Still, that’s not the immediately interesting question. The question is, why are right wingers cool with blacks but not people like the Salvadorians? Again, I get the carrying capacity argument and the fact that they are in large part different from Whites, but when I hear Richard Spencer saying that he is cool with giving Florida to blacks, and his right wing ilk playing the violin for blacks being dispossessed by Central and South Americans it bothers me. I’ll take that trade-off of Amerindios/Amerindio-White mix for blacks any day (and yes, CC, we do need allies). And who has more righteous claim to Florida - the Seminole or blacks? Who should have more claim to the Caribbean - The Taino or blacks?

Monica Martinez, Salvadorian advocate.

Washington Post, “200,000 Salvadorans May Be Forced to Leave the U.S. As Trump Ends Immigration Protection”, 8 Jan 2018:

In one of its most significant immigration decisions, the Trump administration said Monday that it will terminate the provisional residency permits of about 200,000 Salvadorans who have lived in the country since at least 2001, leaving them to potentially face deportation.

The administration said it will give the Salvadorans until Sept. 9, 2019, to leave the United States or find a way to obtain legal residency, according to a statement Monday from the Department of Homeland Security. The Salvadorans were granted what is known as Temporary Protected Status, or TPS, after earthquakes hit the country in 2001, and their permits have been renewed on an 18-month basis since then.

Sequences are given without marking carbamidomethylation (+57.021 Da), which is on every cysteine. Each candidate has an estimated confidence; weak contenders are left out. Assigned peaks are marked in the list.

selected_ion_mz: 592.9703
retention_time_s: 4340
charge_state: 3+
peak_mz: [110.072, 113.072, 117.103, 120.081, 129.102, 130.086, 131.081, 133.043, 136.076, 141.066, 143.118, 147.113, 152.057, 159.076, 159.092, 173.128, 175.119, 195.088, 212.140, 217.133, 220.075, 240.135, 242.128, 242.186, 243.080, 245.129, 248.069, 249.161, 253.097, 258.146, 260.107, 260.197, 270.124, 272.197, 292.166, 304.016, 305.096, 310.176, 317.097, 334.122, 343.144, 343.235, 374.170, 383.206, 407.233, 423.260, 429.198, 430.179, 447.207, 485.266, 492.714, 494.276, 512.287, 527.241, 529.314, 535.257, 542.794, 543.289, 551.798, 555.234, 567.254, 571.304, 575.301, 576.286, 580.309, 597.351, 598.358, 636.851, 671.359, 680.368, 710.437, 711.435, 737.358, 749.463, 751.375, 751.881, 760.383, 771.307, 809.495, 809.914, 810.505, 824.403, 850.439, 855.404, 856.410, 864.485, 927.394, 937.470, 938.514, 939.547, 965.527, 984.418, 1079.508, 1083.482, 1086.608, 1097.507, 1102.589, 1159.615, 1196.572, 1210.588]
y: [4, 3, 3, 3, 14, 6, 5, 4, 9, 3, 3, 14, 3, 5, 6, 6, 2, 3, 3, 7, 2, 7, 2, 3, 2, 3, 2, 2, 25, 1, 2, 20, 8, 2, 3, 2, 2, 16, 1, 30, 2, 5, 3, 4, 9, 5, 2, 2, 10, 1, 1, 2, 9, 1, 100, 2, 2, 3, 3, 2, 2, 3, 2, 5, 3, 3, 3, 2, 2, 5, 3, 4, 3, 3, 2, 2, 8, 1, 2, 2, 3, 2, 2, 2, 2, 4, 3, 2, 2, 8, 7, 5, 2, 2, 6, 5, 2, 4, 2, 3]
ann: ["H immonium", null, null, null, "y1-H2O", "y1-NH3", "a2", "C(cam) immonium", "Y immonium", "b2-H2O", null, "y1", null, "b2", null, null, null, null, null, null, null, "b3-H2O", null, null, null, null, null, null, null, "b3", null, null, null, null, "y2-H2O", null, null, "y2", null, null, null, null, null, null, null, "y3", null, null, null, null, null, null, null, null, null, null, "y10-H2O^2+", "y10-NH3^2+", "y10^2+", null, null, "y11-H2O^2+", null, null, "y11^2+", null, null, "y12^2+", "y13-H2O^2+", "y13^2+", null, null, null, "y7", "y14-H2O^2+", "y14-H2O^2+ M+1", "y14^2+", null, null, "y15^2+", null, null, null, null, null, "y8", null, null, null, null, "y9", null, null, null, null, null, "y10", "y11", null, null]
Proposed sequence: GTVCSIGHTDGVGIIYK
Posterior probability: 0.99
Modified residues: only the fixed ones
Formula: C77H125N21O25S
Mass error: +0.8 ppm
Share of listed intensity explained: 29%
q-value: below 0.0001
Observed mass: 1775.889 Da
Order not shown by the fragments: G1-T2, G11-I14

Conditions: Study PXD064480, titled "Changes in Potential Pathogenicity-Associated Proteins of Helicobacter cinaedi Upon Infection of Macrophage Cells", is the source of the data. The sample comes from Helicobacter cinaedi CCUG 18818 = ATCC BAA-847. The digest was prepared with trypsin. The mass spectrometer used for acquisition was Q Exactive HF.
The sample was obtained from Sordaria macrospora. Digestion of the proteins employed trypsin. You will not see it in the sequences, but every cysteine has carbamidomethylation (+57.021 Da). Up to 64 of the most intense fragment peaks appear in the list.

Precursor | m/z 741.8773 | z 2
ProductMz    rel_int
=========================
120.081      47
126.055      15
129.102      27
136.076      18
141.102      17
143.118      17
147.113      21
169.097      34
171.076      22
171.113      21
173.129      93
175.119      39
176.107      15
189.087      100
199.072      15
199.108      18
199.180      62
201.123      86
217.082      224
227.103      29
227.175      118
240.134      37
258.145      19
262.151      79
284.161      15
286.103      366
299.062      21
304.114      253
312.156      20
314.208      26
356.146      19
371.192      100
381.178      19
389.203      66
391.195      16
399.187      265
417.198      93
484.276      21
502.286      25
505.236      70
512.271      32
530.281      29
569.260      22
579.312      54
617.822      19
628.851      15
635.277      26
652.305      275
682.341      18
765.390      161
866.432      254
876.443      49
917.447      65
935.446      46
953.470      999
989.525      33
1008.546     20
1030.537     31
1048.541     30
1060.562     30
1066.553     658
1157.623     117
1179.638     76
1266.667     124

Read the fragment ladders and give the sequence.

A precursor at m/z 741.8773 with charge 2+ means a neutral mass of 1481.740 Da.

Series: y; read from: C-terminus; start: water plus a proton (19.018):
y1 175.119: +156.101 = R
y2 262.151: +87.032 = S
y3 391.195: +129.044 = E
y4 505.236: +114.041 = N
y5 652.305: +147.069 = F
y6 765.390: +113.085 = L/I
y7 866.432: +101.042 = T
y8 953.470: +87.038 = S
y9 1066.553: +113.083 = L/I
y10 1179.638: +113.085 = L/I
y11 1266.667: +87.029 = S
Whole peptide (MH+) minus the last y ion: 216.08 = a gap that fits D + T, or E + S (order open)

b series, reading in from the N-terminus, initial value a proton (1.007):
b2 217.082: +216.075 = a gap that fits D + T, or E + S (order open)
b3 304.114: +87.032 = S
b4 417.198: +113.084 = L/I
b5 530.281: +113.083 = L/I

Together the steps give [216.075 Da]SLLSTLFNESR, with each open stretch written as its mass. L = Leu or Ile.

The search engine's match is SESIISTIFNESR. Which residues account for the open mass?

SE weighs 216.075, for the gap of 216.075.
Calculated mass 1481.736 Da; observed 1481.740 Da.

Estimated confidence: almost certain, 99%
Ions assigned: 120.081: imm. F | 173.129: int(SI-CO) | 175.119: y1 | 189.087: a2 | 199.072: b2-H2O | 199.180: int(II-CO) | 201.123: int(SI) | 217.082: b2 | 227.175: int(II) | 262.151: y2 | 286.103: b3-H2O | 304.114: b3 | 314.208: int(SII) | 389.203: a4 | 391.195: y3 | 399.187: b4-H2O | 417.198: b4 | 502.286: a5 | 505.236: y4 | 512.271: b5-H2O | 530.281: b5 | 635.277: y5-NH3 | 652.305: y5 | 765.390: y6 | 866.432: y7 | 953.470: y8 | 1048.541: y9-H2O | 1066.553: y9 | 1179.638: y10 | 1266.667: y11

Monday’s announcement was consistent with the White House’s broader stated goal of reducing legal immigration to the United States and intensifying efforts to expel those who arrived illegally. But Homeland Security officials characterized the decision by Secretary Kirstjen Nielsen in narrower legal terms: as a recognition that conditions in El Salvador have improved enough since the earthquakes to no longer warrant the TPS designation.


The DHS statement noted that the U.S. government has deported more than 39,000 Salvadorans in the past two years, demonstrating, it said, “that the temporary inability of El Salvador to adequately return their nationals after the earthquake has been addressed.”

DHS officials said 262,500 Salvadorans have been granted TPS permits, but recent estimates indicate that closer to 200,000 people with that status reside in the United States.


“Only Congress can legislate a permanent solution addressing the lack of an enduring lawful immigration status of those currently protected by TPS who have lived and worked in the United States for many years,” the DHS statement read. “The 18-month delayed termination will allow Congress time to craft a potential legislative solution.”

Trump administration officials have repeatedly said they considered the TPS program an example of American immigration policy gone awry, noting that when Congress created the designation in 1990, its purpose was to provide “temporary” protection from deportation following a natural disaster, armed conflict or other calamity.

In November, DHS ended TPS for 60,000 Haitians who arrived after a 2010 earthquake, and for 2,500 Nicaraguan migrants protected after Hurricane Mitch in 1998.

Salvadorian women and children


Lawmakers from both parties who represent cities and states with large immigrant populations blasted Monday’s DHS decision, including Rep. Jim McGovern (D-Mass.), who called it “a shameful and cynical move” whose purpose is to “score political points with the extreme right-wing Republican base.”